Dogs may often feel like members of the family, but they are still animals. Animals have instincts, and these instincts can control the way they react to various stimuli, even if the dog itself does not want to display those behaviors.
One such instinct is dog food aggression. Most dogs experience a great deal of excitement and happiness when they receive their daily meal. Some dogs, however, respond with anger – as though you are no longer their owner, but instead a threat to their food. Dogs that suffer from dog food aggression have a tendency to growl, bark, and even bite at those that go anywhere near their meal.
Dog food aggression can be caused by:
• Dominant dogs that do not understand their place in the pack.
• Underfed dogs that are afraid of losing their meal.
In the event that your dog is underfed, the solution to dog food aggression is simple: Start feeding your dog more. Check the daily value estimates on the bag to help you gauge the right amount of food for your dog.
However, in the event your dog is experiencing dominance issues, you will need to teach your dog it’s “place.” Dogs that think they are pack leader are far more prone to experiencing dog food aggression, because the “alpha dog” is supposed to be left alone while it eats. Below are five helpful tips for reducing dog food aggression.
• Make your dog do a trick.
Before you give your dog its meal, always make your dog do a trick first. Never give your dog its food until it responds to your command. This teaches your dog that you are in charge, because you are commanding your dog and in control of its meal.
• Be brave.
When your dog shows aggression, the immediate reaction is to back away for your own safety. Yet this teaches your dog that its aggression works. Instead of backing away, be brave and be strong. Stand right next to your dog and do not move, no matter how angry it appears.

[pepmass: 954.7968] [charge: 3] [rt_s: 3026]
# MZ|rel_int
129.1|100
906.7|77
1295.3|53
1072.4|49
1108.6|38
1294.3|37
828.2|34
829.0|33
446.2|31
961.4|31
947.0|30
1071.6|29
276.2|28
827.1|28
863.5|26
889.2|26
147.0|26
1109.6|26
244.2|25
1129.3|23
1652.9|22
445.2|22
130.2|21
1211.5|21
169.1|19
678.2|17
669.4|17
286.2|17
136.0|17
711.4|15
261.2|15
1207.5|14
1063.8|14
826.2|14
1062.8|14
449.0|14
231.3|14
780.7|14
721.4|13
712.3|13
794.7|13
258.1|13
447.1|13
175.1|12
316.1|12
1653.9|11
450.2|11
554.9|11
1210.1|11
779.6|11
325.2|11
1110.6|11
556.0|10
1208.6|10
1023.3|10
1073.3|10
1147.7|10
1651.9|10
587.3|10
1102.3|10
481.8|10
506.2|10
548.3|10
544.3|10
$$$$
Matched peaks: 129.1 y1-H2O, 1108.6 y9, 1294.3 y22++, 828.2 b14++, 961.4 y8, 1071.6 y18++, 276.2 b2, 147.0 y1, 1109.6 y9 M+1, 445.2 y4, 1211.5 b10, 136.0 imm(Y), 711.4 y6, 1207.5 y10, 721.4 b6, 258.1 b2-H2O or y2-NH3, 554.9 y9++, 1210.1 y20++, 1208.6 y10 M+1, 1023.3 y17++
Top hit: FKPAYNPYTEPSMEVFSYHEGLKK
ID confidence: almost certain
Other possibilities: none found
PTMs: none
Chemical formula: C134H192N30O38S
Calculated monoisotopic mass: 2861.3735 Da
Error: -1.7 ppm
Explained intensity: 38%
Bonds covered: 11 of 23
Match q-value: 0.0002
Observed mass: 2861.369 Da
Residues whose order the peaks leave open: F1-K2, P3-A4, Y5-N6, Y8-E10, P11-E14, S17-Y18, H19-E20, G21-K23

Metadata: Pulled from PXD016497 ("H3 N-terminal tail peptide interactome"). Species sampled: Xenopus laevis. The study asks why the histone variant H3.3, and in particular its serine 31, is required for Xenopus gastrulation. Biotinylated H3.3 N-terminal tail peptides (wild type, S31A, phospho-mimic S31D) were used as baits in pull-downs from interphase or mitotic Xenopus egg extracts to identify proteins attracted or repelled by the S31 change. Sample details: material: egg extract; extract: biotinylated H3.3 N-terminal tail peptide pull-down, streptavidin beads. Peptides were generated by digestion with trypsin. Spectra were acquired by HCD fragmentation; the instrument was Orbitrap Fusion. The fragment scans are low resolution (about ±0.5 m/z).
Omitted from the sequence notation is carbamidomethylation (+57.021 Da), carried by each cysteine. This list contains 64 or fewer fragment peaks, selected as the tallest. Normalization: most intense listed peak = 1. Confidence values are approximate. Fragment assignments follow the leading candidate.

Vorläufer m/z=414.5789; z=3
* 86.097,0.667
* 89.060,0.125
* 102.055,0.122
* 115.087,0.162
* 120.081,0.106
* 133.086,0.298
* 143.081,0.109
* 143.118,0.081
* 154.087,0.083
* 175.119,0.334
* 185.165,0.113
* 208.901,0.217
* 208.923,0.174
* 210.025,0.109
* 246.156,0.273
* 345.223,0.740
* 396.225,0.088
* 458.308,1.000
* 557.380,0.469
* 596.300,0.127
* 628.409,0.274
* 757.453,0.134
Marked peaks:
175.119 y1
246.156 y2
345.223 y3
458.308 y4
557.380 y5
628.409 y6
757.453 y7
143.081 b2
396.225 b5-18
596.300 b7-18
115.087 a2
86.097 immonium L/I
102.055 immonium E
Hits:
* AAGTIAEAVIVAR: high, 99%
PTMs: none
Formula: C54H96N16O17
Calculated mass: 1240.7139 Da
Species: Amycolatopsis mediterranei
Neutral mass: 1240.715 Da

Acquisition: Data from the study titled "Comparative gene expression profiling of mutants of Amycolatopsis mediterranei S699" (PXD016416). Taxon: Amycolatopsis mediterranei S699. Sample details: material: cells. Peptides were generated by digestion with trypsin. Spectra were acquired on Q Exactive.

• Interrupt your dog with a trick.
Remember that alpha dogs are always allowed to eat without interruption, which is one of the reasons dog food aggression takes place. In order to get your dog to realize it is not alpha, make your dog do a trick while it is eating and reward it with a treat. Alpha dogs do not get interrupted from their meal, so your dog will quickly start to learn that it may not actually be the alpha dog.
• Leash your dog.
While your dog is eating, consider putting it on its leash. Go towards your dog’s food. If your dog shows aggression, tug it on its leash, taking it away from its food. This shows your dog that you have the ability to remove it from its food any time you want.
• Eat first, feed your dog later.
Alpha dogs are always the first to eat in the pack. So if you visibly eat in front of your dog before giving it its food, it starts to pick up on the idea that you may be alpha, and that it does not have as much authority as it thinks.
Your Dog is Not Alpha
It is common for many pet owners to want to treat their dogs like equals. Yet dogs do not understand equality. They understand order. Your dog needs to know that it is not the most important member of the pack. Only by training your dog out of its “alpha dog” ways can you hope to reduce its dog food aggression.